Lack of skills a risk to SAA's turnaround plan, warns CEO Jarana

Vuyani Jarana, the CEO of SAA, has argued that a lack of capacity and skills at executive level at SAA is a risk to the airline’s turnaround plan.
Vuyani Jarana, the CEO of SAA, has argued that a lack of capacity and skills at executive level at SAA is a risk to the airline’s turnaround plan.

Cape Town – The lack of capacity and skills at executive level at SAA is a risk to the airline’s three-year turnaround plan, said CEO Vuyani Jarana.

Jarana and SAA board chair JB Magwaza briefed Parliament's Standing Committee on Finance on the airline’s quarterly report on Tuesday.

Jarana said that a legacy of problems were inherited by the airline's new board and these issues provide a challenge to its recovery path, which will require something “extraordinary”. Among the challenges is the airline’s debt burden and the questions over the capacity of its leadership.

“SAA had a serious problem of governance,” said Magwaza. “There was a lack of cohesion at board level that undermined the implementation of strategy.” Magwaza pointed out that the board would often get involved in the day-to-day operations of the airline, which was welcomed by the executives.

“There is a serious and dangerous lack of capacity at the executive and leadership level at SAA. There has been for quite some time now leadership instability at the exco level,” said Magwaza. This has delayed the implementation of strategies, primarily due to the lack of capacity, he said.

He added that there was a lack of critical skills in the organisation, no commercial skills, or supply chain management skills which put SAA on a route to disaster. “The strategies were good but lacked the understanding of the commercial nature of the business. We were running routes with our metal but we weren’t dropping gross profit.”

Other issues related to the organisational culture. “We have people who feel that someone owes them a living. And there is no real understanding of the state of the airline,” said Magwaza.

There was a culture that if there was trouble at the airline, “big daddy” would be able to come and bail them out. Forensic reports revealed that people did not act in the best interests of the organisation.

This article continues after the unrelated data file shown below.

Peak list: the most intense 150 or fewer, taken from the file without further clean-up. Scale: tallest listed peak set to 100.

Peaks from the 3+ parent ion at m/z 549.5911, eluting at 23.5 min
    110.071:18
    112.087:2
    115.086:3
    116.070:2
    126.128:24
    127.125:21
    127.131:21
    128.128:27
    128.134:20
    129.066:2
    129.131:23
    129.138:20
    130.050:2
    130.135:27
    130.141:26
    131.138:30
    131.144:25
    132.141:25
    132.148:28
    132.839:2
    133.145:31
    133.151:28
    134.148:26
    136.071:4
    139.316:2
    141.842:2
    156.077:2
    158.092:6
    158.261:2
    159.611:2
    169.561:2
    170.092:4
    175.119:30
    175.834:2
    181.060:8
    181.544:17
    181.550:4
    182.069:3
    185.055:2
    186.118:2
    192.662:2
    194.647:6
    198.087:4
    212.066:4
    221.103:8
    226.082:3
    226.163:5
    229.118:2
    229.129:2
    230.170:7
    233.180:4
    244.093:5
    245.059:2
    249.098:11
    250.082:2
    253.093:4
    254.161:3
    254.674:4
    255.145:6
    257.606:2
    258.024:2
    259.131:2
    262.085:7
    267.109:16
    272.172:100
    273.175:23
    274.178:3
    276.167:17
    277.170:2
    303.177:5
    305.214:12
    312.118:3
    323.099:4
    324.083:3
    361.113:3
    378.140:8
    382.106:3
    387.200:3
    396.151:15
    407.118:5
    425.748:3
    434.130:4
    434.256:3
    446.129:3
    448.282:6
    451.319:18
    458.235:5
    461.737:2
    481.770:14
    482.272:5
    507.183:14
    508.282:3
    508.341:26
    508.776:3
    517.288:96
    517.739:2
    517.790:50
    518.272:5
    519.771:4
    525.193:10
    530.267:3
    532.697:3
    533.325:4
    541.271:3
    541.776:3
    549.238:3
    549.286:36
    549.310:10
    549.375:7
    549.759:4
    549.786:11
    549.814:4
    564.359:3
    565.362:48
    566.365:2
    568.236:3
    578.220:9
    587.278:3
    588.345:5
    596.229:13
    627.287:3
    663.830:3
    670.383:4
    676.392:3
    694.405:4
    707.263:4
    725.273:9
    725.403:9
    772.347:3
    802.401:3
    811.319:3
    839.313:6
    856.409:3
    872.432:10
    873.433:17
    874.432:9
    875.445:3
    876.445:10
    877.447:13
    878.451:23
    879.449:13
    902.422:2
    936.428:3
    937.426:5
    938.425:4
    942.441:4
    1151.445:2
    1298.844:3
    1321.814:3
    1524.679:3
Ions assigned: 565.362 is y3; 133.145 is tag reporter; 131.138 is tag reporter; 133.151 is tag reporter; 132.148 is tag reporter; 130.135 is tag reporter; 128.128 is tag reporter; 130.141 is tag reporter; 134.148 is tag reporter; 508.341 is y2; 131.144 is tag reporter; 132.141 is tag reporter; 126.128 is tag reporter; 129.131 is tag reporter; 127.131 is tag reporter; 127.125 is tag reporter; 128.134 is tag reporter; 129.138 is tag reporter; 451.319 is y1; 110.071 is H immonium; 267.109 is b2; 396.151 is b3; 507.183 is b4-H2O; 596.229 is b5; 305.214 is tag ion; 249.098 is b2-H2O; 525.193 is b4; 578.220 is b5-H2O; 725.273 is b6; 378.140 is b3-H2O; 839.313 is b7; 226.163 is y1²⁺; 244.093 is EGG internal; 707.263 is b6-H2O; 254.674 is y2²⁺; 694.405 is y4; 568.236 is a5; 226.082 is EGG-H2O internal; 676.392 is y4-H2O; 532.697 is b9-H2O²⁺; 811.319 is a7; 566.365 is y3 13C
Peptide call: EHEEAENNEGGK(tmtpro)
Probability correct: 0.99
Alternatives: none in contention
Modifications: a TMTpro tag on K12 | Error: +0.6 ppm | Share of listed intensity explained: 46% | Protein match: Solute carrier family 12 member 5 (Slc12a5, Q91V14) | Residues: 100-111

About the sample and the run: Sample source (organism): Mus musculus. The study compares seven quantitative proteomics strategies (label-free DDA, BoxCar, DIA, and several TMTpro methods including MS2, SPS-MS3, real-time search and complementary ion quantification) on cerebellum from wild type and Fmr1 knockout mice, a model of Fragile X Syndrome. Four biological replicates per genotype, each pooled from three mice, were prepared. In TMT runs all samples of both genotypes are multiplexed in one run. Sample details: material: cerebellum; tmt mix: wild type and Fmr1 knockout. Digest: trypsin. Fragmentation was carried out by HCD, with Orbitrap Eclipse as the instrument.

He assured that the issue was being dealt with, he would not speak on the suspended SAA executives or why they have been suspended. “There is going to be a proper process to take place where they will be found guilty or not-guilty. We do not want to pre-empt the outcome of the process,” he said.

Solid business

Both Jarana and Magwaza expressed views that there is a business case for SAA. “SAA is a solid business. The right things being done, the right capital structure being there. Tackling this and most other problems, this organisation has a good future going forward,” said Magwaza.

Magwaza added that the airline was heading on the route of profitability. “We have a good business but it needs hard work.”

He said that the turnaround strategy is a j-curve which needs to go down before it moves back up. “We will go down, there will be ‘trane’, it is going to be painful and expensive. We will put in a solid number of hours to turn it around.”

Magwaza said the airline has a “solid board” which fully understands the challenges, as does the chief executive. He pleaded for South Africans and the Deputy Minister of Finance Mondli Gungubele, who was also at the meeting, to give SAA more time.

This time will have turbulence and will come with negative publicity. He added that the negative publicity is taken seriously but will not tear away the board from doing what is right.

Negative sentiment

Jarana explained that it was difficult to attract top skills at the airline which is why the exco is populated with acting people. SAA needs to be rebased as an attractive employer, given its poor reputation in the public.

Interim executives have been appointed as the search for permanent employees continues. The task at SAA requires people who have “seen the movie” and do not still need to learn. Jarana said that appointments should be done well, and done once, to avoid restructuring in the future.

Negative sentiment has also been the reason behind the airline’s underperformance in the past year. Passenger numbers were lost due to negative sentiment about the airline spread in the media, Jarana pointed out. “If negative sentiment continues it will undermine our ability to win in the market … Every time South Africans say publicly that SAA is dying it has a drag effect. It takes us three to six months before we can convince agents that SAA is still standing and can operate.”

Jarana said that the three-year recovery plan is expected to see SAA yielding profits by 2021. But for now the biggest risk is how quickly to get skills at SAA to implement its strategy.

The AGM is to be held on March 29, Jarana said. The financial report will be tabled in Parliament in April.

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